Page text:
Economists Say Recession Unlikely in Near Term

By Ted Craig February 07, 2019 364

 

Another recession seems inevitable.

It has now been 116 months since the end of the last recession. The longest period without a recession was the 120 months between March 1991 and March 2001.

This leads some analysts to argue that another slowdown is just around the corner.

But others point out that there is no such thing as an expiration date for an expansion.

George Hoffer professor emeritus of economics at Virginia Commonwealth University, said recession always have a trigger and it’s hard to see what that is today.

“There are no real bubbles in the economy,” he said.

Hoffer said the biggest case against the idea the economy will “die of old age” is the slow growth following the end of the last recession. He said it wasn’t until 2012 that the economy really started picking up steam.

This means many resources remain untapped, including a large supply of available workers.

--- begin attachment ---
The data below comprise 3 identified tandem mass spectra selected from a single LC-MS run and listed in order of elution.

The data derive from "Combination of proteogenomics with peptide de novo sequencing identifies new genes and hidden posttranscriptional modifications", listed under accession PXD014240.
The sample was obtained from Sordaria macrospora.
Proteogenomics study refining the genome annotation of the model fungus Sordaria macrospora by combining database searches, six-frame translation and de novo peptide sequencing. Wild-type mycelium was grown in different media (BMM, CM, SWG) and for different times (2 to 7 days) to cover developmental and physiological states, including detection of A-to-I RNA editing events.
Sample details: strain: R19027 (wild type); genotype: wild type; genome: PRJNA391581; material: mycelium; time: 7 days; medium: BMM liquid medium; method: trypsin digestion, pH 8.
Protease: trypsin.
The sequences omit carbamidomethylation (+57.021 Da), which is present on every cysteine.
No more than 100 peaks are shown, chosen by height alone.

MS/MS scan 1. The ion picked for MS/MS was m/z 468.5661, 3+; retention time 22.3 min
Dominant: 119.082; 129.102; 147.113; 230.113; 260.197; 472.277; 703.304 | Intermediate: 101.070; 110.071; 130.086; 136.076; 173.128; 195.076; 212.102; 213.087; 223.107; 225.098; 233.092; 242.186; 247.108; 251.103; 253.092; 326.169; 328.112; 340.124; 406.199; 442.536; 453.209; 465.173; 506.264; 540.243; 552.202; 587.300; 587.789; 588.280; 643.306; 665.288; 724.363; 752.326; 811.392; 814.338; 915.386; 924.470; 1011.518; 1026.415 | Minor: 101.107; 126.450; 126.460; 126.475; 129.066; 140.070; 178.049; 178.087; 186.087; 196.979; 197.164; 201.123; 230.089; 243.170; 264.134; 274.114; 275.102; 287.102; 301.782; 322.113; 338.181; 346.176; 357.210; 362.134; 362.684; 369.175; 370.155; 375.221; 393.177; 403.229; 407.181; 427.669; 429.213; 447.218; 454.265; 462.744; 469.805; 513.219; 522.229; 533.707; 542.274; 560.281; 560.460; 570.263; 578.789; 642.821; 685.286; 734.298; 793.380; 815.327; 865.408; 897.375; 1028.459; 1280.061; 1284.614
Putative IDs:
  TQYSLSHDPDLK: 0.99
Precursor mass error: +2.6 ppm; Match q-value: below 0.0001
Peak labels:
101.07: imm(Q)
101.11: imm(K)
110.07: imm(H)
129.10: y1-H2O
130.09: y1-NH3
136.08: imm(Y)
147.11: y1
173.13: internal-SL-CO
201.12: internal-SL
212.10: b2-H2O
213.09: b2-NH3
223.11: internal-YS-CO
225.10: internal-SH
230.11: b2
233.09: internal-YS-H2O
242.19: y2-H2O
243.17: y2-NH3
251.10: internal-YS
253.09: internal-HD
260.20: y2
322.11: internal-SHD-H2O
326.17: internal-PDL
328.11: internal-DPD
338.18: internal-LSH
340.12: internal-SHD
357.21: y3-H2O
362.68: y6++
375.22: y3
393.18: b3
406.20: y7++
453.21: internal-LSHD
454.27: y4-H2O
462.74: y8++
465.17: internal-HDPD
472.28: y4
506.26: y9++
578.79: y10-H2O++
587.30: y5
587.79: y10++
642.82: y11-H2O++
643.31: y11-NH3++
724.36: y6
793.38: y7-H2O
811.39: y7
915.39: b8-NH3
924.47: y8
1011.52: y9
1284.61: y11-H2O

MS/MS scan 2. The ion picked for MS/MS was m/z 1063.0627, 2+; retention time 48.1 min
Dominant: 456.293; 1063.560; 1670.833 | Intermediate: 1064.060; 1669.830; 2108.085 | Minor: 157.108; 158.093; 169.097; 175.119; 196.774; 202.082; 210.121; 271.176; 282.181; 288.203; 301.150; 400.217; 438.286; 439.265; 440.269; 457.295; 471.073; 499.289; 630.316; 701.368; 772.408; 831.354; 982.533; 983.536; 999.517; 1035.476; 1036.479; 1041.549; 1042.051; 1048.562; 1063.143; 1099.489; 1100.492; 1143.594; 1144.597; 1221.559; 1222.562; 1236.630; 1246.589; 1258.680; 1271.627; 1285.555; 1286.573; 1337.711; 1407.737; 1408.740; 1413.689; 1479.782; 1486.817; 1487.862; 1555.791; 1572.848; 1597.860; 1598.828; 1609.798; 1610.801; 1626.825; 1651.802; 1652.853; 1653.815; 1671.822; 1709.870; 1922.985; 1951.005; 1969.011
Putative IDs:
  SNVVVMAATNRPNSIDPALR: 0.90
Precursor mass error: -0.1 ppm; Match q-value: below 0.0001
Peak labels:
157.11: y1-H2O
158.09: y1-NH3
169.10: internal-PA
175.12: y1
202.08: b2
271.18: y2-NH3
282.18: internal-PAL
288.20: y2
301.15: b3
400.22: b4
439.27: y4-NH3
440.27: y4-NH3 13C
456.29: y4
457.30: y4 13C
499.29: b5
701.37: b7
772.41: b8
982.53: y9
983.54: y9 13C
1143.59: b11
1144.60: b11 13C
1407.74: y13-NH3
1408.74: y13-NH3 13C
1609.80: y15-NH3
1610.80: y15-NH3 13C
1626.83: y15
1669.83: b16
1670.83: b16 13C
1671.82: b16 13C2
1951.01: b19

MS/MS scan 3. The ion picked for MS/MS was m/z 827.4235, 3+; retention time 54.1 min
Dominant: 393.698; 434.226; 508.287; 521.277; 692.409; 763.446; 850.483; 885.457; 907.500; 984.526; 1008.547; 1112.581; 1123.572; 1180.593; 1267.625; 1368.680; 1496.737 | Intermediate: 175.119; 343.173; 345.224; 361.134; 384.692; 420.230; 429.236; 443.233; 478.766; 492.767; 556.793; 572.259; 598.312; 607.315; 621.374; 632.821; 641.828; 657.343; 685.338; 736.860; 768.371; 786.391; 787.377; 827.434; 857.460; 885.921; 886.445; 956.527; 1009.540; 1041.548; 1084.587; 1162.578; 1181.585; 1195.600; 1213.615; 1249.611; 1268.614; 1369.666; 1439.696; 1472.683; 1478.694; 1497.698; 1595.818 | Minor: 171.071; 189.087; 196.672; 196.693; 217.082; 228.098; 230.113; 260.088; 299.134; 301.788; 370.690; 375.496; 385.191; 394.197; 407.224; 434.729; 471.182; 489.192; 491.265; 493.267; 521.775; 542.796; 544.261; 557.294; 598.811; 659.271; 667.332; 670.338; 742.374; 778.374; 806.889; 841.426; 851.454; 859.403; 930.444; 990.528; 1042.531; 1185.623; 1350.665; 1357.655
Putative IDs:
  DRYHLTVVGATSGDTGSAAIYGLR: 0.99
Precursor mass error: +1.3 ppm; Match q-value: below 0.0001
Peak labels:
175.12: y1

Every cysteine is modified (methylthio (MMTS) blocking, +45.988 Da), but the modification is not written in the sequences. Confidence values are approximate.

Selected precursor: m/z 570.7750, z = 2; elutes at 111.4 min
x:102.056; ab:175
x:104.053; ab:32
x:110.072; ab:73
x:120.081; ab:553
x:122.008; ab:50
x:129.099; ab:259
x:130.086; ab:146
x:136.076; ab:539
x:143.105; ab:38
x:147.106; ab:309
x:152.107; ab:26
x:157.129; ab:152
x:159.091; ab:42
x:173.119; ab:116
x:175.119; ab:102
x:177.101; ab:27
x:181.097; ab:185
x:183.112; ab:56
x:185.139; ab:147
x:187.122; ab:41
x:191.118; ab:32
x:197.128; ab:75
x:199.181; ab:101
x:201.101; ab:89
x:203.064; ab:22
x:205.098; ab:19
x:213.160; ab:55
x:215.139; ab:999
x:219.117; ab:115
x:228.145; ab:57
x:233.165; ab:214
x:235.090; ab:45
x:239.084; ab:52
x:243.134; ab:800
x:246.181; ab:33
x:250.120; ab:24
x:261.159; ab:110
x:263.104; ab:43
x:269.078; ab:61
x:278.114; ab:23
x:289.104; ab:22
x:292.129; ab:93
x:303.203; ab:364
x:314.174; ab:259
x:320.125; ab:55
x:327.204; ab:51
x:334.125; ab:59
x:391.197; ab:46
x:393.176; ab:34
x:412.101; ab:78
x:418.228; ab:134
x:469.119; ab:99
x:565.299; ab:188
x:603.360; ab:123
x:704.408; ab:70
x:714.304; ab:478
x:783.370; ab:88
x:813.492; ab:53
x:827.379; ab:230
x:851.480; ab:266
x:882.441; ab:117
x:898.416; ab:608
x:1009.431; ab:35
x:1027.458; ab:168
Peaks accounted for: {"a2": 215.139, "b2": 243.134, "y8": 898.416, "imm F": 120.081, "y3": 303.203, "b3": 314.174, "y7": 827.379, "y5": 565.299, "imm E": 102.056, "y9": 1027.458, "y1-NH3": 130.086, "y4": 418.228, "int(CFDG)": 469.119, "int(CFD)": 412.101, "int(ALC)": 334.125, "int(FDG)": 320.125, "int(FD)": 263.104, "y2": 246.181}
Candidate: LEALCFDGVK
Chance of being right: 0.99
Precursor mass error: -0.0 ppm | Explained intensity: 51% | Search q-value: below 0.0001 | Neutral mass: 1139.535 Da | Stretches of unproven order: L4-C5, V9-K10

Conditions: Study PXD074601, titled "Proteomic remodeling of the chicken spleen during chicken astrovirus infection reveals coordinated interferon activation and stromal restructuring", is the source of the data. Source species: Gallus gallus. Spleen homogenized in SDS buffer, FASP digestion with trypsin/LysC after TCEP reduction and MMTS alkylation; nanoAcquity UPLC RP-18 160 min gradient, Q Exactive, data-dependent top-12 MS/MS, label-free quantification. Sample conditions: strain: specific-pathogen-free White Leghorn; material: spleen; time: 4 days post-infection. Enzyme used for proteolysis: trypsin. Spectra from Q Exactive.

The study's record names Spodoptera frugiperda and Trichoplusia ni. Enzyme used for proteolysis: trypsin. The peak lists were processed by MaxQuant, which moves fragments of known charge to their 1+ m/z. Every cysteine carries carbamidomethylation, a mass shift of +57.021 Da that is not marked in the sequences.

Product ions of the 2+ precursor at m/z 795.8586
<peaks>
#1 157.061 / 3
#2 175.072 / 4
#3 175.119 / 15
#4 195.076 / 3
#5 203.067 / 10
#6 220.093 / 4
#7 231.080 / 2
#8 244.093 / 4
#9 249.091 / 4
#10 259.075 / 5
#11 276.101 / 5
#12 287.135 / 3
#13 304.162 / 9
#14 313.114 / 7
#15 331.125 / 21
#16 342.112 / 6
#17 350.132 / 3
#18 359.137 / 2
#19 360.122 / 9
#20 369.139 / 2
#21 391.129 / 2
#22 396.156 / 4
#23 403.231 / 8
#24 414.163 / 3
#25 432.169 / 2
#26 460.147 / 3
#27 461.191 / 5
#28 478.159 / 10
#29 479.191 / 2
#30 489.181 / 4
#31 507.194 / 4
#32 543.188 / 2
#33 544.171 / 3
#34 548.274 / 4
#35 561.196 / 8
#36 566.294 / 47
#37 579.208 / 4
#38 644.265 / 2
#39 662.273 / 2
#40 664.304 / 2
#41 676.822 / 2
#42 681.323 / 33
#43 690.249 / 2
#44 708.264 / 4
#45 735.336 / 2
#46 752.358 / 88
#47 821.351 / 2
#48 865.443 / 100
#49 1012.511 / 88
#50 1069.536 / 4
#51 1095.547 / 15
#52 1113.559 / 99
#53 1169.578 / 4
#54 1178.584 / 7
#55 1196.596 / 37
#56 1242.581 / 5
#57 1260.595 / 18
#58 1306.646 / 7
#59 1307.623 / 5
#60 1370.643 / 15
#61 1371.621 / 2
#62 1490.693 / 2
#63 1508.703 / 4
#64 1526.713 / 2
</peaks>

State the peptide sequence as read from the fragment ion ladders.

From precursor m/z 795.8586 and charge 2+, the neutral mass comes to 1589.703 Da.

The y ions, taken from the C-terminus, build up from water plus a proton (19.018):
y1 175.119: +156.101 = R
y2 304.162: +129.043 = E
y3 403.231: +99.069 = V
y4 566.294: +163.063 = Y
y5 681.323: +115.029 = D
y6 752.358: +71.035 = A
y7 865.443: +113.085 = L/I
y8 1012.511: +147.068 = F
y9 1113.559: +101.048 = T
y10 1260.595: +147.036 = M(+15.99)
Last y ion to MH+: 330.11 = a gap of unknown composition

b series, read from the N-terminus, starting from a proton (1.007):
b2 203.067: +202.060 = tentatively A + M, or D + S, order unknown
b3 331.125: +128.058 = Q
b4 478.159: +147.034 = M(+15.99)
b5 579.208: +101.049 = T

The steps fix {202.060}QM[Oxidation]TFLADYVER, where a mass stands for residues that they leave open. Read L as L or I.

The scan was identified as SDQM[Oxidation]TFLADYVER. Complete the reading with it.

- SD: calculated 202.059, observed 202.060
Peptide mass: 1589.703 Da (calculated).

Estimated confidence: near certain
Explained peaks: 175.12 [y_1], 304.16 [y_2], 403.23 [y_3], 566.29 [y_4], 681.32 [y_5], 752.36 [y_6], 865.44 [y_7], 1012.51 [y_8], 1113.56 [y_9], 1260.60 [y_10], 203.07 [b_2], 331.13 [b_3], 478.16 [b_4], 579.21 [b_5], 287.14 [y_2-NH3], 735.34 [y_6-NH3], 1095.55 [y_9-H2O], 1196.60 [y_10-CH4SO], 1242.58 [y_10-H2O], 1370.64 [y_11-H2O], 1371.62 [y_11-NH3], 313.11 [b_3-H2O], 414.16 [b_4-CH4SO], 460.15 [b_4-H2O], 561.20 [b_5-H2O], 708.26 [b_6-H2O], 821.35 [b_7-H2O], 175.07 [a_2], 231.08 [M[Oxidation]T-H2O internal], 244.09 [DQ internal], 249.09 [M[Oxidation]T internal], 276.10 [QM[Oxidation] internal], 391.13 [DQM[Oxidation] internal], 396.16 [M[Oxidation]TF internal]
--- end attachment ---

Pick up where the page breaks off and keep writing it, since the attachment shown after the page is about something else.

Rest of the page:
Cox Automotive senior economist Charlie Chesbrough agrees that talk of an impending recession is overdone.

“It’s a little too early to say the sky is falling,” Chesbrough said.

There are some signs making Chesbrough cautious, however.

One of those is the diminishing difference between the yield on two-year and 10-year treasury bonds. A so-called inverted yield curve has signaled a recession in every instance in the past 50 years.

A main cause of recessions has been the Federal Reserve growing too aggressive in its rate increases.

Chesbrough points out the point of those increases is to slow the economy, but sometimes that slowing can become stalling.

Hoffer said the Federal Reserve has signaled plans to decrease the number of rate hikes this year. Other government policy continues to accommodate economic growth, such as lower taxes, fewer regulations and continued spending.

Chesbrough said even if there is another recession, the car business could do well.

The 2008 downturn was unusual because it was a credit crisis, he said.

The 2001 recession is more typical. During that downturn, auto sales actually rose due to aggressive incentives such as General Motors’ “Keep America Rolling” campaign following the Sept. 11 attacks.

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Last modified on Thursday, 07 February 2019 16:05